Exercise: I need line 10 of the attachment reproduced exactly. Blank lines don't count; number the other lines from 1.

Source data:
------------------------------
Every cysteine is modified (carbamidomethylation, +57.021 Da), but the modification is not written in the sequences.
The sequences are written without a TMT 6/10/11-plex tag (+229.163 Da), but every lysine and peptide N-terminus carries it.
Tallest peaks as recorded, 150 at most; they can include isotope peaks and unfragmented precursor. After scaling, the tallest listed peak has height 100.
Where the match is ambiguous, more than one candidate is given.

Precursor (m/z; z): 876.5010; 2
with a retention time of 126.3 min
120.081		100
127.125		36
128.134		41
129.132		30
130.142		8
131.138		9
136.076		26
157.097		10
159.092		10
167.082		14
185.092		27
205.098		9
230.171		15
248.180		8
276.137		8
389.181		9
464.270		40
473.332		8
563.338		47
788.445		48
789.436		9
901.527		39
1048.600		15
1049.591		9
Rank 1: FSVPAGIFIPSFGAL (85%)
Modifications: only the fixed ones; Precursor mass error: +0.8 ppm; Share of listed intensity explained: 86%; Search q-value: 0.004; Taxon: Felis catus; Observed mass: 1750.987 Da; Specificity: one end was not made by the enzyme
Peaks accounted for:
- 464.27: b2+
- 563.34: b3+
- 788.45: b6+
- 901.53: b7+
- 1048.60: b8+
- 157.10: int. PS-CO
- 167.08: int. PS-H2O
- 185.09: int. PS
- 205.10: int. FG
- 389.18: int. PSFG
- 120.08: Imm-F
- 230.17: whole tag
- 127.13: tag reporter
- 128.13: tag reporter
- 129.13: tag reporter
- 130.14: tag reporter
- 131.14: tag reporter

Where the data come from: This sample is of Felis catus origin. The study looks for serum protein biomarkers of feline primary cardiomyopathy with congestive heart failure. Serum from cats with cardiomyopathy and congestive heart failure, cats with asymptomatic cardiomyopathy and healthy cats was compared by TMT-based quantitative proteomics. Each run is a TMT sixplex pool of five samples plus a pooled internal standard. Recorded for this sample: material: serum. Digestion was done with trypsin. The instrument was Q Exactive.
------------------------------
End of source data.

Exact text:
129.132		30